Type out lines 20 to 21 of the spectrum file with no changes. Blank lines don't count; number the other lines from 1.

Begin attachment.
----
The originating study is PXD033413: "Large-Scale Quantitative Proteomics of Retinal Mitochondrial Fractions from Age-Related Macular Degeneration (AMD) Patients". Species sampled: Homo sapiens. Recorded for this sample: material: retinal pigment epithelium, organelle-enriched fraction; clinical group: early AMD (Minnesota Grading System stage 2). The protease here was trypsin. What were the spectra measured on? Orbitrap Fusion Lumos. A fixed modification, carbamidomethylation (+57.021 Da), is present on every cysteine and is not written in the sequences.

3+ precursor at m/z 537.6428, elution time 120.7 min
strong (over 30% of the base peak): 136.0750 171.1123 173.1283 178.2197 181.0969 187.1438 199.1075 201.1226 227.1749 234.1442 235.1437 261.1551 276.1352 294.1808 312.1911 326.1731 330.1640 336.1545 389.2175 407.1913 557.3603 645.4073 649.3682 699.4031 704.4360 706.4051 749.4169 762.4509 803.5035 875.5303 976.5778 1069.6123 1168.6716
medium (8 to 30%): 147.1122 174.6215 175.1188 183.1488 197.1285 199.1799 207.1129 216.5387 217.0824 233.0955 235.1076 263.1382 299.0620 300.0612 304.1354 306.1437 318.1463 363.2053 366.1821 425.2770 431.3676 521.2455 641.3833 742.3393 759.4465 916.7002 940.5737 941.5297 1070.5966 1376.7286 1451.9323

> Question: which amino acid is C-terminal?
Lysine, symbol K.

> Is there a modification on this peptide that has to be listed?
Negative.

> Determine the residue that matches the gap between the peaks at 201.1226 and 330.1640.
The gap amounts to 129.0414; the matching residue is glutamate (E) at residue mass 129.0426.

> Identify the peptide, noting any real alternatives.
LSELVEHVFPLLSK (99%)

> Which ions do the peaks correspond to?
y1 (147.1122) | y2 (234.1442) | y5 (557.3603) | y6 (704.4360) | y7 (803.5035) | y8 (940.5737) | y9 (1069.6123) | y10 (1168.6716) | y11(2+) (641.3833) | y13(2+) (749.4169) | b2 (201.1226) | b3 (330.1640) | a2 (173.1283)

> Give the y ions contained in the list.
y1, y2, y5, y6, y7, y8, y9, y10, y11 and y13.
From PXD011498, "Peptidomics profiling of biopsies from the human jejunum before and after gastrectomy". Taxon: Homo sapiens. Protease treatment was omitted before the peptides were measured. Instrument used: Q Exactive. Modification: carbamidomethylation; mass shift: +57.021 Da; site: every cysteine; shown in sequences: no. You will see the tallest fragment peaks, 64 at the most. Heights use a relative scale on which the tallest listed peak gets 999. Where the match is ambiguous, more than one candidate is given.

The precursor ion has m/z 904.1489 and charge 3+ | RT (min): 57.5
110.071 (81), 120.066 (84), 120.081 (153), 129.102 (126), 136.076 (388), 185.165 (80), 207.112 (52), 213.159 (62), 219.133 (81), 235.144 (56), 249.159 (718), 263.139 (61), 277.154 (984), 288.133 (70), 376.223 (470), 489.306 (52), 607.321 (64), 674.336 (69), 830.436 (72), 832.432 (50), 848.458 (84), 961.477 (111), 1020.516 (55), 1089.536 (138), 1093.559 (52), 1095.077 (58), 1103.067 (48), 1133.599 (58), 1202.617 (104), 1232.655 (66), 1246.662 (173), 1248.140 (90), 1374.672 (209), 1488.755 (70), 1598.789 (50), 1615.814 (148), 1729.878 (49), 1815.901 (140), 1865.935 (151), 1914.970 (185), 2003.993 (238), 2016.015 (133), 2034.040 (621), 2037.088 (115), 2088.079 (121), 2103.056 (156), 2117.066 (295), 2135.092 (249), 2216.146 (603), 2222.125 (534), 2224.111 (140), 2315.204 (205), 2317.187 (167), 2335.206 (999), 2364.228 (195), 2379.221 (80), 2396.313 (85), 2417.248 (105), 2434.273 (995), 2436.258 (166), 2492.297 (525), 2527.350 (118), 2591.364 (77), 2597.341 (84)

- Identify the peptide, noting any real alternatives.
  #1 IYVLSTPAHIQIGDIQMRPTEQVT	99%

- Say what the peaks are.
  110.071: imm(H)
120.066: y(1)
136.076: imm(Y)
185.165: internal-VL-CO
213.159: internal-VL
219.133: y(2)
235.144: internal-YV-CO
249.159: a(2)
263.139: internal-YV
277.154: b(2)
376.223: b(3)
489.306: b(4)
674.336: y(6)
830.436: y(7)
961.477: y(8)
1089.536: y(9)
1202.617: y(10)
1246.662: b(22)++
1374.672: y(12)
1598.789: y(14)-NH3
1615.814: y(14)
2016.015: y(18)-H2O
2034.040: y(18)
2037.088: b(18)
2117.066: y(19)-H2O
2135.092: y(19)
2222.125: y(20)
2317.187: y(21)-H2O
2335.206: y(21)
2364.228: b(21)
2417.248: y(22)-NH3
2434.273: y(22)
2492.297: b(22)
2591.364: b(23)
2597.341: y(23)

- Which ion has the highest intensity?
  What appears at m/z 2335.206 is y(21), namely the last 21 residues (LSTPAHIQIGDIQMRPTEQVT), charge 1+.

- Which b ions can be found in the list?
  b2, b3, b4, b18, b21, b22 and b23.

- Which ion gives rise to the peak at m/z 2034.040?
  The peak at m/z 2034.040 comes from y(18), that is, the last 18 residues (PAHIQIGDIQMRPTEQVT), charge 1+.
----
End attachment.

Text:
- Identify the peptide, noting any real alternatives.
  #1 IYVLSTPAHIQIGDIQMRPTEQVT	99%